The majority purport to justify their "social utility" exception by applying the factors we identified in Rowland v. Christian. Those factors include: (1) the foreseeability of harm to the plaintiff; (2) the degree of certainty that the plaintiff suffered injury; (3) the closeness of the connection between the defendant's conduct and the injury suffered; (4) the moral blame attached to the defendant's conduct; (5) the policy of preventing future harm and the extent of the burden to the defendant; (6) the consequences to the community of imposing a duty to exercise care; and (7) the availability and cost of insurance for the risk. (Rowland v. Christian, supra, 69 Cal.2d at p. 113.)
As to the first two of the foregoing considerations, the case must be remanded to the superior court. Crown has not carried its burden on summary judgment of establishing that there are no triable issues of material fact on these points.
A defendant moving for summary judgment must show either (1) "that one or more elements of the cause of action ... cannot be established" or (2) "that there is a complete defense to that cause of action." (Code Civ. Proc., 437c, subd. (o)(2).) Thus, "[t]he moving defendant bears the burden of proving the absence of any triable issue of material fact, even though the burden of proof as to a particular issue may be on the plaintiff at trial." (Sanchez v. Swinerton & Walberg Co. (1996) 47 Cal. App. 4th 1461, 1465 [55 Cal. Rptr. 2d 415].)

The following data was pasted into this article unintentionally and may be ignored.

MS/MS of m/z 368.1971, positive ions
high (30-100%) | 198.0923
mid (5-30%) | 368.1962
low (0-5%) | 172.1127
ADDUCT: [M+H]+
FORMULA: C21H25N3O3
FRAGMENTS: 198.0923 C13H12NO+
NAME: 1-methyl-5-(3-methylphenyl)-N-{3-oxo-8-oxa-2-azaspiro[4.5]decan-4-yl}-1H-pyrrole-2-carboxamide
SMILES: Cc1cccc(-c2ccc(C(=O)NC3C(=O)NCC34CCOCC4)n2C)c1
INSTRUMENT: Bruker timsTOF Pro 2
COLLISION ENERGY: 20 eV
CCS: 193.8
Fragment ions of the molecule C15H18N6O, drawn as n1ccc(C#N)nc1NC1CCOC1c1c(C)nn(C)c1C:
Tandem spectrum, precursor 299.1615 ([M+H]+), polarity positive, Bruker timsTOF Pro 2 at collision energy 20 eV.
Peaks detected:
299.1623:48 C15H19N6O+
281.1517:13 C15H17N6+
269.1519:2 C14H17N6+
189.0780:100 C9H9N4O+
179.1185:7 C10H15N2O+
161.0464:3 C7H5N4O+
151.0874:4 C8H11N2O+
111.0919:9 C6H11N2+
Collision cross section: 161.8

Under the 1992 and 1993 amendments of Code of Civil Procedure section 437c, a defendant moving for summary judgment may discharge its burden by furnishing either (1) affirmative evidence of the required facts or (2) discovery responses conceding that the plaintiff lacks evidence to establish an essential element of the plaintiff's case. (Lopez v. Superior Court (1996) 45 Cal. App. 4th 705, 713 [52 Cal. Rptr. 2d 821].) This does not mean, however, that "a moving defendant may shift the burden simply by suggesting the possibility that the plaintiff cannot prove its case." (Hagen v. Hickenbottom (1995) 41 Cal. App. 4th 168, 186 [48 Cal. Rptr. 2d 197].) Rather, "before the burden of producing even a prima facie case should be shifted to the plaintiff in advance of trial, a defendant who cannot negate an element of the plaintiff's case should be required to produce direct or circumstantial evidence that the plaintiff not only does not have but cannot reasonably expect to obtain a prima facie case." (Ibid.) 041b061a72